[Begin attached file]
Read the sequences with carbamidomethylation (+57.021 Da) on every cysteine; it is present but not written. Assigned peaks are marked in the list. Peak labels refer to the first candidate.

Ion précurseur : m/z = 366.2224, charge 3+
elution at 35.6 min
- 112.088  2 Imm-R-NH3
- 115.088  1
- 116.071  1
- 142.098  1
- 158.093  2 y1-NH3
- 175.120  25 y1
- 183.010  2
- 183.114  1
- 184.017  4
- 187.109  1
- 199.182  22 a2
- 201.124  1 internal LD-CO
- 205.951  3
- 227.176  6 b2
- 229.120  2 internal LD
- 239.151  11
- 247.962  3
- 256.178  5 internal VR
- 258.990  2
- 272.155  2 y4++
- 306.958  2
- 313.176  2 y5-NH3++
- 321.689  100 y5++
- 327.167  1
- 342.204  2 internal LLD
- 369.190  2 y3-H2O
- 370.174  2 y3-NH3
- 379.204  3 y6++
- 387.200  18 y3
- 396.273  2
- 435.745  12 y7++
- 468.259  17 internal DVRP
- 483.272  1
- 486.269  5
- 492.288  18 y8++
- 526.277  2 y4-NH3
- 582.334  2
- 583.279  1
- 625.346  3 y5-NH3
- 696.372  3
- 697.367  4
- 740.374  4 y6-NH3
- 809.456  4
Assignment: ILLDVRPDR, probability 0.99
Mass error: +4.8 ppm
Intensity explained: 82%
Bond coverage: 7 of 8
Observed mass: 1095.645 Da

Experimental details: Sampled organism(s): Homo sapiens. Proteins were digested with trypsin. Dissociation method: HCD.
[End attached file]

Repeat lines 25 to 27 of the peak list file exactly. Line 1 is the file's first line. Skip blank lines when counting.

- 313.176  2 y5-NH3++
- 321.689  100 y5++
- 327.167  1